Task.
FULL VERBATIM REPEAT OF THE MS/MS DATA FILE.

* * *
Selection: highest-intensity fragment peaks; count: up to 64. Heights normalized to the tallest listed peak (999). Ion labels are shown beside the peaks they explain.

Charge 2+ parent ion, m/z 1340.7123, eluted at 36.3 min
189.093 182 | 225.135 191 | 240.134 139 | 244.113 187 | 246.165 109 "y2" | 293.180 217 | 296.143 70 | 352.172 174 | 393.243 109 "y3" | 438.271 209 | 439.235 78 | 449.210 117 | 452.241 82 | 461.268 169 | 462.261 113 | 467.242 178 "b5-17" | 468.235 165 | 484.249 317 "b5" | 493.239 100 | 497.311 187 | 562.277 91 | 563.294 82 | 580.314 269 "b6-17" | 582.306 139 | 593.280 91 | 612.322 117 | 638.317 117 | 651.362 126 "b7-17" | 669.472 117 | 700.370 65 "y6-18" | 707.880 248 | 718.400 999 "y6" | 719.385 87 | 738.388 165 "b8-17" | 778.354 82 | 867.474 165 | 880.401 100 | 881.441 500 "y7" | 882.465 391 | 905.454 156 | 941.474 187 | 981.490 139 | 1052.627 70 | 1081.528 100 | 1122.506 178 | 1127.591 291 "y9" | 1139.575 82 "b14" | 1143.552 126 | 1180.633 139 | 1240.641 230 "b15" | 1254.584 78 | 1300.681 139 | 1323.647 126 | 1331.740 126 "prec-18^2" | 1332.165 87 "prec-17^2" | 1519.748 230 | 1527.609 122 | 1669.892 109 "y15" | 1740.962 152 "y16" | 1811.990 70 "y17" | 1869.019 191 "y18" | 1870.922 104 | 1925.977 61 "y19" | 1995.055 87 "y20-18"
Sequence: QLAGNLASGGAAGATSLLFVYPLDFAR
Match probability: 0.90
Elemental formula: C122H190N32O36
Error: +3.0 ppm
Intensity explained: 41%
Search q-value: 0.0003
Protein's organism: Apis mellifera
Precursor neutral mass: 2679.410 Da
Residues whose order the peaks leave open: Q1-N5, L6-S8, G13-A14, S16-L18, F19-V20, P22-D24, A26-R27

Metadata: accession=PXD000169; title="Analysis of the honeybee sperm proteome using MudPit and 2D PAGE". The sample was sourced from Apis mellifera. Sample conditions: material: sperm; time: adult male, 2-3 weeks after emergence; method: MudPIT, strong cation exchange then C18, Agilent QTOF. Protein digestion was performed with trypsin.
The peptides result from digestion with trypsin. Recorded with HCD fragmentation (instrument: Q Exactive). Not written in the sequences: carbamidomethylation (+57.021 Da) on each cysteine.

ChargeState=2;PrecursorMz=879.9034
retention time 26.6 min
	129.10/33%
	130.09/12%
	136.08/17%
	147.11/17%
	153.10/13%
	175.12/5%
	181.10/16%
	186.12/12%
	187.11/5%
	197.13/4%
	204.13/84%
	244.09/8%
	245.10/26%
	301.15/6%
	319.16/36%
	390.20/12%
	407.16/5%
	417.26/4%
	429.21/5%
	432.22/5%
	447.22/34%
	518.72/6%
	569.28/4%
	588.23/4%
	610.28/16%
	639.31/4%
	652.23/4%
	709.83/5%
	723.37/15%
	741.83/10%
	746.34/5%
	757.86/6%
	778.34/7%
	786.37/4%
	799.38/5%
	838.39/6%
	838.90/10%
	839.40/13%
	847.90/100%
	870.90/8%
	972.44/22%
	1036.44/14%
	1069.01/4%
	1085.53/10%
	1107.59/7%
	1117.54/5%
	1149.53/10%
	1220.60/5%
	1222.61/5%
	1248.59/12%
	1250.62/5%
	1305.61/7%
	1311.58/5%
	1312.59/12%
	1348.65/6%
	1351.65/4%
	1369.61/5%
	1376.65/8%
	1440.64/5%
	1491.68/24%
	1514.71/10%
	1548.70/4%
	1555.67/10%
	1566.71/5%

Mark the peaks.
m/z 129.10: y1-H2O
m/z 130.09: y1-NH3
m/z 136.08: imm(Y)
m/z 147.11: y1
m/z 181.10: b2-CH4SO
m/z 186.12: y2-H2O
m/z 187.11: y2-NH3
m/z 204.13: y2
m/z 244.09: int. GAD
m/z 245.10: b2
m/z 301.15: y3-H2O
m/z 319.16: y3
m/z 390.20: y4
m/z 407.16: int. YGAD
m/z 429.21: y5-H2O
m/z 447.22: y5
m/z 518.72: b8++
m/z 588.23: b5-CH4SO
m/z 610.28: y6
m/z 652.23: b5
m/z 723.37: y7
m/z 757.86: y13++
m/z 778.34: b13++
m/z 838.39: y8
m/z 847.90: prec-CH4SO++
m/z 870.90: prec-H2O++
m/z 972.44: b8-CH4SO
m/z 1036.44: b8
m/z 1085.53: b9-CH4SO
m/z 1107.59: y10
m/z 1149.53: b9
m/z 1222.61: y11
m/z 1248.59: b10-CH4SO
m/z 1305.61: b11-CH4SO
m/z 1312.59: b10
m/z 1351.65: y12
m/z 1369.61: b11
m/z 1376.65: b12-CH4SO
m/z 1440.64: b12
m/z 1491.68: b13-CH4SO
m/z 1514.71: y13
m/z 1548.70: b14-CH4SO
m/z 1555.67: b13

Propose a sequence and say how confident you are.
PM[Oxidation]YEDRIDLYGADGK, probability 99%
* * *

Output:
Selection: highest-intensity fragment peaks; count: up to 64. Heights normalized to the tallest listed peak (999). Ion labels are shown beside the peaks they explain.

Charge 2+ parent ion, m/z 1340.7123, eluted at 36.3 min
189.093 182 | 225.135 191 | 240.134 139 | 244.113 187 | 246.165 109 "y2" | 293.180 217 | 296.143 70 | 352.172 174 | 393.243 109 "y3" | 438.271 209 | 439.235 78 | 449.210 117 | 452.241 82 | 461.268 169 | 462.261 113 | 467.242 178 "b5-17" | 468.235 165 | 484.249 317 "b5" | 493.239 100 | 497.311 187 | 562.277 91 | 563.294 82 | 580.314 269 "b6-17" | 582.306 139 | 593.280 91 | 612.322 117 | 638.317 117 | 651.362 126 "b7-17" | 669.472 117 | 700.370 65 "y6-18" | 707.880 248 | 718.400 999 "y6" | 719.385 87 | 738.388 165 "b8-17" | 778.354 82 | 867.474 165 | 880.401 100 | 881.441 500 "y7" | 882.465 391 | 905.454 156 | 941.474 187 | 981.490 139 | 1052.627 70 | 1081.528 100 | 1122.506 178 | 1127.591 291 "y9" | 1139.575 82 "b14" | 1143.552 126 | 1180.633 139 | 1240.641 230 "b15" | 1254.584 78 | 1300.681 139 | 1323.647 126 | 1331.740 126 "prec-18^2" | 1332.165 87 "prec-17^2" | 1519.748 230 | 1527.609 122 | 1669.892 109 "y15" | 1740.962 152 "y16" | 1811.990 70 "y17" | 1869.019 191 "y18" | 1870.922 104 | 1925.977 61 "y19" | 1995.055 87 "y20-18"
Sequence: QLAGNLASGGAAGATSLLFVYPLDFAR
Match probability: 0.90
Elemental formula: C122H190N32O36
Error: +3.0 ppm
Intensity explained: 41%
Search q-value: 0.0003
Protein's organism: Apis mellifera
Precursor neutral mass: 2679.410 Da
Residues whose order the peaks leave open: Q1-N5, L6-S8, G13-A14, S16-L18, F19-V20, P22-D24, A26-R27

Metadata: accession=PXD000169; title="Analysis of the honeybee sperm proteome using MudPit and 2D PAGE". The sample was sourced from Apis mellifera. Sample conditions: material: sperm; time: adult male, 2-3 weeks after emergence; method: MudPIT, strong cation exchange then C18, Agilent QTOF. Protein digestion was performed with trypsin.
The peptides result from digestion with trypsin. Recorded with HCD fragmentation (instrument: Q Exactive). Not written in the sequences: carbamidomethylation (+57.021 Da) on each cysteine.

ChargeState=2;PrecursorMz=879.9034
retention time 26.6 min
	129.10/33%
	130.09/12%
	136.08/17%
	147.11/17%
	153.10/13%
	175.12/5%
	181.10/16%
	186.12/12%
	187.11/5%
	197.13/4%
	204.13/84%
	244.09/8%
	245.10/26%
	301.15/6%
	319.16/36%
	390.20/12%
	407.16/5%
	417.26/4%
	429.21/5%
	432.22/5%
	447.22/34%
	518.72/6%
	569.28/4%
	588.23/4%
	610.28/16%
	639.31/4%
	652.23/4%
	709.83/5%
	723.37/15%
	741.83/10%
	746.34/5%
	757.86/6%
	778.34/7%
	786.37/4%
	799.38/5%
	838.39/6%
	838.90/10%
	839.40/13%
	847.90/100%
	870.90/8%
	972.44/22%
	1036.44/14%
	1069.01/4%
	1085.53/10%
	1107.59/7%
	1117.54/5%
	1149.53/10%
	1220.60/5%
	1222.61/5%
	1248.59/12%
	1250.62/5%
	1305.61/7%
	1311.58/5%
	1312.59/12%
	1348.65/6%
	1351.65/4%
	1369.61/5%
	1376.65/8%
	1440.64/5%
	1491.68/24%
	1514.71/10%
	1548.70/4%
	1555.67/10%
	1566.71/5%

Mark the peaks.
m/z 129.10: y1-H2O
m/z 130.09: y1-NH3
m/z 136.08: imm(Y)
m/z 147.11: y1
m/z 181.10: b2-CH4SO
m/z 186.12: y2-H2O
m/z 187.11: y2-NH3
m/z 204.13: y2
m/z 244.09: int. GAD
m/z 245.10: b2
m/z 301.15: y3-H2O
m/z 319.16: y3
m/z 390.20: y4
m/z 407.16: int. YGAD
m/z 429.21: y5-H2O
m/z 447.22: y5
m/z 518.72: b8++
m/z 588.23: b5-CH4SO
m/z 610.28: y6
m/z 652.23: b5
m/z 723.37: y7
m/z 757.86: y13++
m/z 778.34: b13++
m/z 838.39: y8
m/z 847.90: prec-CH4SO++
m/z 870.90: prec-H2O++
m/z 972.44: b8-CH4SO
m/z 1036.44: b8
m/z 1085.53: b9-CH4SO
m/z 1107.59: y10
m/z 1149.53: b9
m/z 1222.61: y11
m/z 1248.59: b10-CH4SO
m/z 1305.61: b11-CH4SO
m/z 1312.59: b10
m/z 1351.65: y12
m/z 1369.61: b11
m/z 1376.65: b12-CH4SO
m/z 1440.64: b12
m/z 1491.68: b13-CH4SO
m/z 1514.71: y13
m/z 1548.70: b14-CH4SO
m/z 1555.67: b13

Propose a sequence and say how confident you are.
PM[Oxidation]YEDRIDLYGADGK, probability 99%